Gartner Symposium 2010

Last week, I was able to attend this annual Gartner event – something akin to SAPPHIRE, the SAP uber-users group meeting, without the vendor specific rah-rah. An interesting event – 7400 attendees, over four days. A typical conference – multiple sessions along major tracks, and I bounced between sessions dealing with these issues:

  • Master Data – Continuing to look for the latest information – this is still a fast growing software market, and ideas around things like “data governance” (people and process) first, “master data management” (tools – machines talking to machines) second, are getting established within many corporations.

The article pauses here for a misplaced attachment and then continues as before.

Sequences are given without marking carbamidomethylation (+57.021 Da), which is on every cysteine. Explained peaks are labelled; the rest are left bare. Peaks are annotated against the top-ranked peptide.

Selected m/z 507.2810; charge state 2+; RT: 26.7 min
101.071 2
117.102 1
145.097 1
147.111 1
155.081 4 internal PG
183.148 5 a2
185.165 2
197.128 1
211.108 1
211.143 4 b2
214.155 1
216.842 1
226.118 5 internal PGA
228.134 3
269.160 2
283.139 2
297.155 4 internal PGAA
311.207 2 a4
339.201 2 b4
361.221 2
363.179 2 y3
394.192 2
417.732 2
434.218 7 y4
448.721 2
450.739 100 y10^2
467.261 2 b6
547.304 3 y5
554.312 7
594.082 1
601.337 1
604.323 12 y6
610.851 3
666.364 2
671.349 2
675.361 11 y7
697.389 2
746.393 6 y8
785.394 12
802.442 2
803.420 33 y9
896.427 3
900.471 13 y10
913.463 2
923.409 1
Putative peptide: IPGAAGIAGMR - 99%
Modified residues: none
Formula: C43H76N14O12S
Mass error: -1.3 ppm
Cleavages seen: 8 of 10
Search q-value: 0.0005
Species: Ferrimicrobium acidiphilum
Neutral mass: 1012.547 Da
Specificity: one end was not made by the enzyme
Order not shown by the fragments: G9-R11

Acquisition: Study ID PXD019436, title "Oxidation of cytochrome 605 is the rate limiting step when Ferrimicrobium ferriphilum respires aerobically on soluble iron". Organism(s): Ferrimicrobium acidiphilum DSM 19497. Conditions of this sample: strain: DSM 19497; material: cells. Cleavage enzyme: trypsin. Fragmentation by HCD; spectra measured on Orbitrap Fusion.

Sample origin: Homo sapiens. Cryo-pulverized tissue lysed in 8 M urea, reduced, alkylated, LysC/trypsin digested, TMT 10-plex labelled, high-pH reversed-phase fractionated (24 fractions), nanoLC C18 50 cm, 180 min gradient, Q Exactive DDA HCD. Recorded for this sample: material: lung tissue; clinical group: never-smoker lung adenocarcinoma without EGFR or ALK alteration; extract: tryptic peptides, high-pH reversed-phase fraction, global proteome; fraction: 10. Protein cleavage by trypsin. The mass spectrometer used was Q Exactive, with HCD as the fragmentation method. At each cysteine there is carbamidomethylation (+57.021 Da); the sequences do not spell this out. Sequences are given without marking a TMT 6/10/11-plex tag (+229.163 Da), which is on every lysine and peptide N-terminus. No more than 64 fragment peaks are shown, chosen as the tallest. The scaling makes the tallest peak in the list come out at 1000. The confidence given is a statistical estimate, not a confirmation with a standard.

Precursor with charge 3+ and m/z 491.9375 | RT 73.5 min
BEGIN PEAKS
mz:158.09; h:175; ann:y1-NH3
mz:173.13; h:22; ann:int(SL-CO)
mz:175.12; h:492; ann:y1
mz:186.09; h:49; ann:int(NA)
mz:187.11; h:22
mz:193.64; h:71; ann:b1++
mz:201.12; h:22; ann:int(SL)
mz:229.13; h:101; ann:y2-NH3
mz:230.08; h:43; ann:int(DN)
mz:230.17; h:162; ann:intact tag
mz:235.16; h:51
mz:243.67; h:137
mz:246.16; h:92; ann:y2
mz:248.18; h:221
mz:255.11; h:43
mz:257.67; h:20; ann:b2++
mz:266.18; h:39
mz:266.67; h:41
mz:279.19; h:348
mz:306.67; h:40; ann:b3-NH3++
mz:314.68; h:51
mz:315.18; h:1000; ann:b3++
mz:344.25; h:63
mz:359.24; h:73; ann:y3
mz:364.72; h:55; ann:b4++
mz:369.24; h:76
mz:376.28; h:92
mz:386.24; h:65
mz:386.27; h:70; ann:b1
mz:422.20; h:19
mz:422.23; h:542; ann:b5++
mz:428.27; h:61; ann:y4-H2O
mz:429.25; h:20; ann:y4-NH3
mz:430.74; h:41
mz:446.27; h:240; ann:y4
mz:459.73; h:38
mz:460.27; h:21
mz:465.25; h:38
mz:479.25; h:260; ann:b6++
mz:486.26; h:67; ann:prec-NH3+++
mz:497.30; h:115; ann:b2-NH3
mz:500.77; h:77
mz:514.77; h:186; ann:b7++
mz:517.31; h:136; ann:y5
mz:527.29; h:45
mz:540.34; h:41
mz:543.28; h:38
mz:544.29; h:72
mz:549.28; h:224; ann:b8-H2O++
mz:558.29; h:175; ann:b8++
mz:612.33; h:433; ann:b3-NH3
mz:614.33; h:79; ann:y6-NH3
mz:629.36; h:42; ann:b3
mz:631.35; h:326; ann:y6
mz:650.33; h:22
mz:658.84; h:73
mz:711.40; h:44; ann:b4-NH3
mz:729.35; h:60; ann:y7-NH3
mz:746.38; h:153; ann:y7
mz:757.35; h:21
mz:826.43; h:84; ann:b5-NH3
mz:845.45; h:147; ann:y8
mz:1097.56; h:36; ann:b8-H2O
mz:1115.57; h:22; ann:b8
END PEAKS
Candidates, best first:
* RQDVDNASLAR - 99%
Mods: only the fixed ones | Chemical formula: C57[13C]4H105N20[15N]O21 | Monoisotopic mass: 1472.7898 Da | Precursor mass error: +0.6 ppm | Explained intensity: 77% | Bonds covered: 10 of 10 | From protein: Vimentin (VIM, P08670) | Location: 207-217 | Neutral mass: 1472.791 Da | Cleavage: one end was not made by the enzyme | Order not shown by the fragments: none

• Change Management, Agility, IT in Transition – things like mixing “fast twitch” (agile) and “controlled” (waterfall) methodologies, and balancing limited resources & requests across multiple competing initiatives.
  • Emerging Business Priorities – less on the technology, more towards a realization of / developing understanding on how economy and technology are changing expectations and strategies of the business – and how the business can (and / or should) leverage technology to make sure they succeed  / thrive.
  • Vendor management / Dealing with strategic vendors – Consolidation (acquisitions) in the vendor space, plus the sense that some vendors (like Microsoft, Oracle, SAP) may feel they are locked in to our business – so how do you manage them so that you get what you need from the relationship?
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Other major topics covered at length: